A process intended to bring the government and its creditors to an agreement on restructuring Zimbabwe’s $14 billion in external debt—an essential step toward gaining new support from international financial institutions—involves a number of economic and political benchmarks, including a credible election. Similarly, current U.S. legislation [PDF] prohibits U.S. support for multilateral debt relief or credit for Zimbabwe until the country holds a free and fair election and restores the rule of law.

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What are the regional implications of the vote’s results?

Regional integration and development plans have been stymied by Zimbabwe’s economic dysfunction and crumbling infrastructure. Moreover, difficult conditions at home have driven an exodus of Zimbabweans seeking more opportunity, and more than three-quarters of a million of them now live in South Africa, where their legal status has become a hot-button political issue in light of that country’s own unemployment crisis.  As former Mozambican President Joaquim Chissano noted earlier this year, Zimbabwe’s crisis “is having terrible consequences for the region as Zimbabwe lies at the heart of southern Africa.”

Despite the spillover effects of the country’s downward spiral, for years SADC largely ignored political repression in Zimbabwe, as neighboring leaders are reluctant to criticize Zimbabwe’s ruling party, which shares liberation movement credentials with many other dominant parties in the region, including South Africa’s African National Congress. This history makes the pointed SADC statement on the election’s flaws particularly important. The region may be running out of patience with Zimbabwe’s leadership.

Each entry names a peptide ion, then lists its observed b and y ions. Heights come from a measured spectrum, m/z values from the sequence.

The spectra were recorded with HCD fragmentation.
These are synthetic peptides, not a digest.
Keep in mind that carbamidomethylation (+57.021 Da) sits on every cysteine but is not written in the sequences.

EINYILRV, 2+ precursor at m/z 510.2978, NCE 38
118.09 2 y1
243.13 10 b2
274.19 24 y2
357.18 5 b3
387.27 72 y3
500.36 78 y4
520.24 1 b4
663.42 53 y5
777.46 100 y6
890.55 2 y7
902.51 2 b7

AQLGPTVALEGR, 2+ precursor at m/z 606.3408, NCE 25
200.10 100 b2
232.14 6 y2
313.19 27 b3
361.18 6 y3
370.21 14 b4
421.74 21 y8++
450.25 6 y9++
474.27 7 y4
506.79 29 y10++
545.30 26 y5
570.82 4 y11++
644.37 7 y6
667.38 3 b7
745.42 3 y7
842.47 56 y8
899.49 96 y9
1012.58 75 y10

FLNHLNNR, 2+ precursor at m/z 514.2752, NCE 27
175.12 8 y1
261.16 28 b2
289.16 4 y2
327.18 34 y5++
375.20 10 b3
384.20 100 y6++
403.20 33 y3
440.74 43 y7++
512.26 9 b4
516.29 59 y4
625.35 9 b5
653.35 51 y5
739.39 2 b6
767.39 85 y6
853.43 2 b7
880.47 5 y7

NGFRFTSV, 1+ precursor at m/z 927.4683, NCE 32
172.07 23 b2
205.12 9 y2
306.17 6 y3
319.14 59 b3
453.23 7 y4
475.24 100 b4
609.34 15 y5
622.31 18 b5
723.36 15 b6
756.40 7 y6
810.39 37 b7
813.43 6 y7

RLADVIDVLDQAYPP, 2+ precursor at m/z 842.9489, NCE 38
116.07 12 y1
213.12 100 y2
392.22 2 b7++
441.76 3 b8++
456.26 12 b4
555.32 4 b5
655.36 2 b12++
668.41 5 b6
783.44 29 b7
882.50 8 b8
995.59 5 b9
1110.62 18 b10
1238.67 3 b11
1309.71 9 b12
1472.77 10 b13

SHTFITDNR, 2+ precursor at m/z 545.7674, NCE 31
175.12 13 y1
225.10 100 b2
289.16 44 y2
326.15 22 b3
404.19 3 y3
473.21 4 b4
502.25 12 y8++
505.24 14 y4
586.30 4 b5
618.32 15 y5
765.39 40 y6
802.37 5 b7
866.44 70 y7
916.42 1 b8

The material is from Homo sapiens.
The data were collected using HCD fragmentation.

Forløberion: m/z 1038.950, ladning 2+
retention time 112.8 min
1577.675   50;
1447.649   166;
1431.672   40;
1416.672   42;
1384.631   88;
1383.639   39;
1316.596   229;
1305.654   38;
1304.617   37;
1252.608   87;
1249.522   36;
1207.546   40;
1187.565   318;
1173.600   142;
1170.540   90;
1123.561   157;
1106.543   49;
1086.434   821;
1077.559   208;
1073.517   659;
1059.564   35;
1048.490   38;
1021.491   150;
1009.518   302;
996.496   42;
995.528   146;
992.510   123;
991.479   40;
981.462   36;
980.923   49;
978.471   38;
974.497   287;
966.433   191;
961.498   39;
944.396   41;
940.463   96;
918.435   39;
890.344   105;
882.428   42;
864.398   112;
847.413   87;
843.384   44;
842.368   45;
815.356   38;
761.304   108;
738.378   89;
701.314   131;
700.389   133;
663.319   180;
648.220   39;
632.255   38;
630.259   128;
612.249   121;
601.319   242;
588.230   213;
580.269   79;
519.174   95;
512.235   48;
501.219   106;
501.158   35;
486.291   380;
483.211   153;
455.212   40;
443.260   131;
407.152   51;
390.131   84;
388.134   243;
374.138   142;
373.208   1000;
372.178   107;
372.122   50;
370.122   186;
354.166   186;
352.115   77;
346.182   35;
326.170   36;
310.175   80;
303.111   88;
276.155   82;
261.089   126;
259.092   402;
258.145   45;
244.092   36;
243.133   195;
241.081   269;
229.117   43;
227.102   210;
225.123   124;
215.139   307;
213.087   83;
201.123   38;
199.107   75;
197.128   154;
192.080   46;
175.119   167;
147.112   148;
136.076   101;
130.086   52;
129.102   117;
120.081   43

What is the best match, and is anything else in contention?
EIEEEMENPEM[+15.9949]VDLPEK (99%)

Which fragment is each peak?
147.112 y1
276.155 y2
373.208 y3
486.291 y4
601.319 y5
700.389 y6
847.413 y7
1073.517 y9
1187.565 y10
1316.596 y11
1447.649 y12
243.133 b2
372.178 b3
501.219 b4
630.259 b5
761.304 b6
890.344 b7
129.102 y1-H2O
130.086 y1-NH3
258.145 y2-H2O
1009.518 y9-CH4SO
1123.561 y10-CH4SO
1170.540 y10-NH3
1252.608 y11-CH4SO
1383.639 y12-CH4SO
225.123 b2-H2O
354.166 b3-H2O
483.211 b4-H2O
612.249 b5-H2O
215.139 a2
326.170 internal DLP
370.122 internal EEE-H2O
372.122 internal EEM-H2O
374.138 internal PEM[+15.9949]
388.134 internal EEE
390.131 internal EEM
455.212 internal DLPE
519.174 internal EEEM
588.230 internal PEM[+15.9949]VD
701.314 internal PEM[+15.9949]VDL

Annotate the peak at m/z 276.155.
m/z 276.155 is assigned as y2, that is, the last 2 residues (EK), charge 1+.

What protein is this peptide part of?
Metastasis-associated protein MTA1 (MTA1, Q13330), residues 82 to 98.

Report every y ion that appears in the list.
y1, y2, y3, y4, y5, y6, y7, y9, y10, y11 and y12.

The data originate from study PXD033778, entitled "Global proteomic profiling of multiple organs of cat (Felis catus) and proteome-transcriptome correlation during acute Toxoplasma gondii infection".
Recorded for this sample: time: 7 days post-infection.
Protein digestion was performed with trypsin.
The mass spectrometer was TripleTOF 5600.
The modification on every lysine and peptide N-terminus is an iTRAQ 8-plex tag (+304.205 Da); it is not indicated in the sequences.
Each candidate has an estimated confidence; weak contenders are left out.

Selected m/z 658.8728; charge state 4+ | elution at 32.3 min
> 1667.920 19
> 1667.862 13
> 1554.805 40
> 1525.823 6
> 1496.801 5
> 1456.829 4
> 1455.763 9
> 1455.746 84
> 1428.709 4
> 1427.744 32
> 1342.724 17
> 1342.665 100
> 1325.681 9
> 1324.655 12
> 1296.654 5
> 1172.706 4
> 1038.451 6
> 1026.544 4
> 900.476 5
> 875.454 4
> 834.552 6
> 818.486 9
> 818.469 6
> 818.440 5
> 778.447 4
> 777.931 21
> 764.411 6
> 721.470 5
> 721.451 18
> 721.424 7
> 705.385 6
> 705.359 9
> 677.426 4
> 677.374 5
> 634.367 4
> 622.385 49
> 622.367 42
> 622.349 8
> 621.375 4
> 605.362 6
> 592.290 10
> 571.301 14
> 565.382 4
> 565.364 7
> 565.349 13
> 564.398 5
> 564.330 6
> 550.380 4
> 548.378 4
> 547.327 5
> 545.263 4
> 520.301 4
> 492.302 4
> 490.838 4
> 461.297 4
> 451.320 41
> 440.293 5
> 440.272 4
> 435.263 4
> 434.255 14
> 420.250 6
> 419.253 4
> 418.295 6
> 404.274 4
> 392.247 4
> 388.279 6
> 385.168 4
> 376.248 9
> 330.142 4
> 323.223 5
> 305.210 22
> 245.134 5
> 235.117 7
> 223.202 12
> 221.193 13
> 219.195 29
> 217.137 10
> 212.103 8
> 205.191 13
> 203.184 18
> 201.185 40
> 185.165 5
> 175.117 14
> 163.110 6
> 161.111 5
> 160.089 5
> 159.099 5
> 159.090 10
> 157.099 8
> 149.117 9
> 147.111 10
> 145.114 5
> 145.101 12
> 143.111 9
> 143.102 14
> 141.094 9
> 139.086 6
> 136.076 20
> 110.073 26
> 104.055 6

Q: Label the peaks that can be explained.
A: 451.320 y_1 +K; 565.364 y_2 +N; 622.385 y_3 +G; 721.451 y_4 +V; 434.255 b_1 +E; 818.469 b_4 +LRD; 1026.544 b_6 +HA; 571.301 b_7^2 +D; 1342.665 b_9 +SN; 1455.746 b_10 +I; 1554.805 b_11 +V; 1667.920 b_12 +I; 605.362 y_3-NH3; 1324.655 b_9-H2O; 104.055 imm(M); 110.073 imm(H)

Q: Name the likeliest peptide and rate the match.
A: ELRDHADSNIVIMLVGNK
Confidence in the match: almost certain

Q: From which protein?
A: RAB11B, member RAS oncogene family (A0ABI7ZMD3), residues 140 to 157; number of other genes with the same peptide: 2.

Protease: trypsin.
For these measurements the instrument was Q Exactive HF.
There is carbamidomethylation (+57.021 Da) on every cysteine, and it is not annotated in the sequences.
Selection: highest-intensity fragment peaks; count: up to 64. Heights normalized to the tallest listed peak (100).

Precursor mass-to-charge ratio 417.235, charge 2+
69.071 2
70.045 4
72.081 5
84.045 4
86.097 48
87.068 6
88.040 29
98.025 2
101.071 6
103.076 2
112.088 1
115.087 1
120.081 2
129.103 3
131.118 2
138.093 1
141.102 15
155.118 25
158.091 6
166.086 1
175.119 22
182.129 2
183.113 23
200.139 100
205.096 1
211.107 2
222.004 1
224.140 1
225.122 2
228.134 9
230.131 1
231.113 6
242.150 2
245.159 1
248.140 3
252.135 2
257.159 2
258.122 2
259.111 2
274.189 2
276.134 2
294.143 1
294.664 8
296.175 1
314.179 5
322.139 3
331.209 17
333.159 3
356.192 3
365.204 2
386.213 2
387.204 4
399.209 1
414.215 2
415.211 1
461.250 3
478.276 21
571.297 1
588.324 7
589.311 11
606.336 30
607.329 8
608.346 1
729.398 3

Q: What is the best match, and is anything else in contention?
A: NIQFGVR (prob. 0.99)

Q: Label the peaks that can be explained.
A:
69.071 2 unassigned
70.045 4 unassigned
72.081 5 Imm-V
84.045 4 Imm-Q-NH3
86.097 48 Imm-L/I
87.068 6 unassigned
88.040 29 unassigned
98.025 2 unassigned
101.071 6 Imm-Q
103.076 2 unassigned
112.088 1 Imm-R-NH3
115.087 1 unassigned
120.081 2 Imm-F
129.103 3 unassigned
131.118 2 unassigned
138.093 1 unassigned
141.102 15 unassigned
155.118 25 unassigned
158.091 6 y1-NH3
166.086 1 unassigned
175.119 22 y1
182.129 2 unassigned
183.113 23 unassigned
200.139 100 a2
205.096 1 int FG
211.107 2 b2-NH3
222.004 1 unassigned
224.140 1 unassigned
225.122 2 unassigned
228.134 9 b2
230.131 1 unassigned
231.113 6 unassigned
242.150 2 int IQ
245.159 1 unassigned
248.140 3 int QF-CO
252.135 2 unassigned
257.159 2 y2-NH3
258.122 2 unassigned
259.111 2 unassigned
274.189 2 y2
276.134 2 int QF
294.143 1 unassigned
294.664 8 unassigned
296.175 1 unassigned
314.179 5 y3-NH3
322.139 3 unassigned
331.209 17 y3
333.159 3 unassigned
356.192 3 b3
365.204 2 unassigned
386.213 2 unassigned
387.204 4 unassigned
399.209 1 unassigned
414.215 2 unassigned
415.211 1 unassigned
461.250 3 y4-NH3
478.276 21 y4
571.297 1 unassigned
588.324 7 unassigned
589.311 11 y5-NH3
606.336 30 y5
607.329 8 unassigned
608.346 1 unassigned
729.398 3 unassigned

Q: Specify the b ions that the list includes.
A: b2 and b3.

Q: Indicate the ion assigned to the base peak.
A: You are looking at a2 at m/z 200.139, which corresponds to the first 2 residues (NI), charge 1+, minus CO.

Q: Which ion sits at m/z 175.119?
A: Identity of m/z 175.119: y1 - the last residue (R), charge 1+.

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Zimbabwe’s political instability has made it the target of Western sanctions, and the growing influence of competing powers such as China and Russia has pushed Mnangagwa further from the West. What might a second Mnangagwa term mean for the future of Zimbabwe’s engagement with the U.S., China, and Russia? 

Zimbabwe has a long history of close relations with China, although Beijing has been less generous with its economic support to Harare in recent years. Relations with Russia, already warm, have deepened as the two countries position themselves as victims of biased Western sanctions in the wake of Russia’s invasion of Ukraine. Both China and Russia have mining interests in Zimbabwe, which has extensive natural resources, including gold, platinum, and diamonds. 

The United States maintains targeted sanctions on specific individuals and entities in Zimbabwe. There are no blanket sanctions against trade and investment in Zimbabwe. But for many Western companies, Zimbabwe is an unattractive place to do business, because corruption and blurred lines between the ruling party, the military, and the state itself have distorted the investment climate. Elections that signaled a new commitment to civil and political rights in Zimbabwe would undoubtedly have been met with enthusiasm in the West, as the targeted sanctions regime has become an irritant in Western relations with other African states, and Zimbabwe’s vast lithium reserves could play an important role in the transition to a green economy. But the process thus far gives U.S. policymakers no reason to believe a more productive bilateral relationship is possible in the near future.